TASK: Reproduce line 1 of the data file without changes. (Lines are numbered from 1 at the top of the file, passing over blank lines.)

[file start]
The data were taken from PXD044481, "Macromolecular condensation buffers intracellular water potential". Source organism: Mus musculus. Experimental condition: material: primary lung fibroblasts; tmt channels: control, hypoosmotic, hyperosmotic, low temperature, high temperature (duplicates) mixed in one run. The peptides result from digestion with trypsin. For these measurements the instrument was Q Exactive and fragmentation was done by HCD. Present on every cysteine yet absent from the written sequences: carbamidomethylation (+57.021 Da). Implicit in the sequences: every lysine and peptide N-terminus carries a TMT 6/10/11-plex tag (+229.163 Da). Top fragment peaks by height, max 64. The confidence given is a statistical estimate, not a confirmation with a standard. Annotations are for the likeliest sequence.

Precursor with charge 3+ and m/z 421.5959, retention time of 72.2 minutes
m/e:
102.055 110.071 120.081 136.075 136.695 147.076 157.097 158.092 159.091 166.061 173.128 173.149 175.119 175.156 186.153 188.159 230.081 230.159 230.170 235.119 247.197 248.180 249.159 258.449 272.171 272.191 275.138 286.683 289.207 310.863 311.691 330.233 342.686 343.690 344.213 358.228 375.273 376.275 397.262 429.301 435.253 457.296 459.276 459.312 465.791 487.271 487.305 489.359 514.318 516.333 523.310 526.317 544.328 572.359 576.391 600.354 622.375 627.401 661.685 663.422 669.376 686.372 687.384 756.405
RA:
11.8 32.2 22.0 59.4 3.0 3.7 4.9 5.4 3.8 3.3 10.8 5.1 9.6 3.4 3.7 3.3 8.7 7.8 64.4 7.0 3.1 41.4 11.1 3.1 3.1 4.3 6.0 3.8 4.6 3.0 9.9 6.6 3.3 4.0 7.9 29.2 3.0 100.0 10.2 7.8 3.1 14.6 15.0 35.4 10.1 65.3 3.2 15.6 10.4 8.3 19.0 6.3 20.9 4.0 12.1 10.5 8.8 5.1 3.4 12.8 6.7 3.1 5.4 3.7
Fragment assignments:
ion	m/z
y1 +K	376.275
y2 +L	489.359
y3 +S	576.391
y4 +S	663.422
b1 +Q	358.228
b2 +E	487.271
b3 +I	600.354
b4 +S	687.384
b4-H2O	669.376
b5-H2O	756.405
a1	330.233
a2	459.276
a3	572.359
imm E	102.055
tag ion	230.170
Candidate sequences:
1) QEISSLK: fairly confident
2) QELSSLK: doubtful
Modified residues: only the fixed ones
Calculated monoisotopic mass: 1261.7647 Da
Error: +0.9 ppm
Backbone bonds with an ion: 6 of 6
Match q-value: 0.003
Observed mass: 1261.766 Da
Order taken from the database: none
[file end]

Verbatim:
The data were taken from PXD044481, "Macromolecular condensation buffers intracellular water potential". Source organism: Mus musculus. Experimental condition: material: primary lung fibroblasts; tmt channels: control, hypoosmotic, hyperosmotic, low temperature, high temperature (duplicates) mixed in one run. The peptides result from digestion with trypsin. For these measurements the instrument was Q Exactive and fragmentation was done by HCD. Present on every cysteine yet absent from the written sequences: carbamidomethylation (+57.021 Da). Implicit in the sequences: every lysine and peptide N-terminus carries a TMT 6/10/11-plex tag (+229.163 Da). Top fragment peaks by height, max 64. The confidence given is a statistical estimate, not a confirmation with a standard. Annotations are for the likeliest sequence.